Voluntariness and Capitalism

Work, Consumption and Civic Engagement in Times of Digitiziation

In light of the cases of Germany and the United states, this subproject examines voluntariness as a resource in contemporary Western capitalist societies. The transformation of the welfare state, the flexibilization of the labor market, and the digital revolution are generating demand for activities that are (supposed to be) essentially unpaid, informal, and voluntary, from volunteering in the field of caregiving to unpaid (additional or overtime) work in companies to the value-adding activities of consumers in the digital economy.

Our initial assumption is that voluntariness is becoming the linchpin of an emerging mixed-activity economy that integrates actors into processes of capitalist value creation in specific ways. While paid and regulated employment and traditional domestic work are not becoming meaningless, they are being combined with new forms of work. This requires us to modify our analytical approaches to labor. We examine three areas of activity: forms of unpaid or low-paid work on digital platforms (prosuming, clickworking, sharing), the voluntary engagement of dependent employees in digital economy enterprises, and forms of civic engagement organized in an analogous manner.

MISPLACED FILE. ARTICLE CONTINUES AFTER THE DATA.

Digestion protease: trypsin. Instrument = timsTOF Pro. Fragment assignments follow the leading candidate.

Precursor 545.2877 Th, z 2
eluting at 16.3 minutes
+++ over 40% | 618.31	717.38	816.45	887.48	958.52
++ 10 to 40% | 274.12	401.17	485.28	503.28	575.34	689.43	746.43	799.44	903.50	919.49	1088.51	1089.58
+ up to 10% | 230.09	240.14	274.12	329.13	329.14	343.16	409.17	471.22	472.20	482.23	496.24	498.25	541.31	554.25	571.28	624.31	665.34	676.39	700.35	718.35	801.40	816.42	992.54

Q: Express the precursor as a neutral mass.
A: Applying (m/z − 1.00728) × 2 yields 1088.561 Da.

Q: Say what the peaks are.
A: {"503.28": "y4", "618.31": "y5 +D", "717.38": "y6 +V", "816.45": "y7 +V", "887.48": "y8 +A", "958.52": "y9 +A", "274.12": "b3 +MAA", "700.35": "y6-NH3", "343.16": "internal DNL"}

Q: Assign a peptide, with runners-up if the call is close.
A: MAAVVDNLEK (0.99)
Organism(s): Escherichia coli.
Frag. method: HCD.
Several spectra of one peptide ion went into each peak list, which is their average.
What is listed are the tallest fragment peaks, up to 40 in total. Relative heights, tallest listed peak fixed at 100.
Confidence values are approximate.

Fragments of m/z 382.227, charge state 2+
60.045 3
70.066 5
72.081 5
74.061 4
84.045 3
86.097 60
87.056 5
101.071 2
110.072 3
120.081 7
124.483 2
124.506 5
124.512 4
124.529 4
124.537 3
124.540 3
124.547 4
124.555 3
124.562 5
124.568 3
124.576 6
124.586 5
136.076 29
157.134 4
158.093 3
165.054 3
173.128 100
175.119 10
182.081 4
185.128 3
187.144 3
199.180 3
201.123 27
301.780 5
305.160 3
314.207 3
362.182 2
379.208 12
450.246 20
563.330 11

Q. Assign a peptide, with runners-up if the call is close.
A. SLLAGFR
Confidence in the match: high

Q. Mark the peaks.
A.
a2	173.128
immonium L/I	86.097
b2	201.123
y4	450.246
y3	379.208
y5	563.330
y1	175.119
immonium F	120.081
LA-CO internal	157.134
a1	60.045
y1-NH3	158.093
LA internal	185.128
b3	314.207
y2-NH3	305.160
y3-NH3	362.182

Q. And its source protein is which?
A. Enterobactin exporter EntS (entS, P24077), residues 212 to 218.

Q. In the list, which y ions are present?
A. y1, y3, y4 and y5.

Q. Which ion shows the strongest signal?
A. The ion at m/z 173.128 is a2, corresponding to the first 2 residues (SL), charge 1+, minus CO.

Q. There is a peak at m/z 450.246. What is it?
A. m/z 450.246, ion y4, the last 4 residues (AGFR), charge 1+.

The subproject explores these arrangements on a comparative basis in Germany and the United States, enabling us to bring out different welfare state path dependencies and traditions of voluntary action. We put forward an empirically grounded sociological analysis that identifies voluntariness as a key governmental and economic resource in contemporary flexible-capitalist societies. As well as tracing the contours of a form of neoliberal governmentality centered on voluntariness, we seek to expose its potentially illiberal implications in the shape of new forms of control and exploitation.



Capitalism  |   Work   |   Civic Engagement   |   Prosumption   |   Digital Economy   |   Mixed-Activity-Economy

Research Field

Political Sociology


Friedrich Schiller University Jena

Department of Sociology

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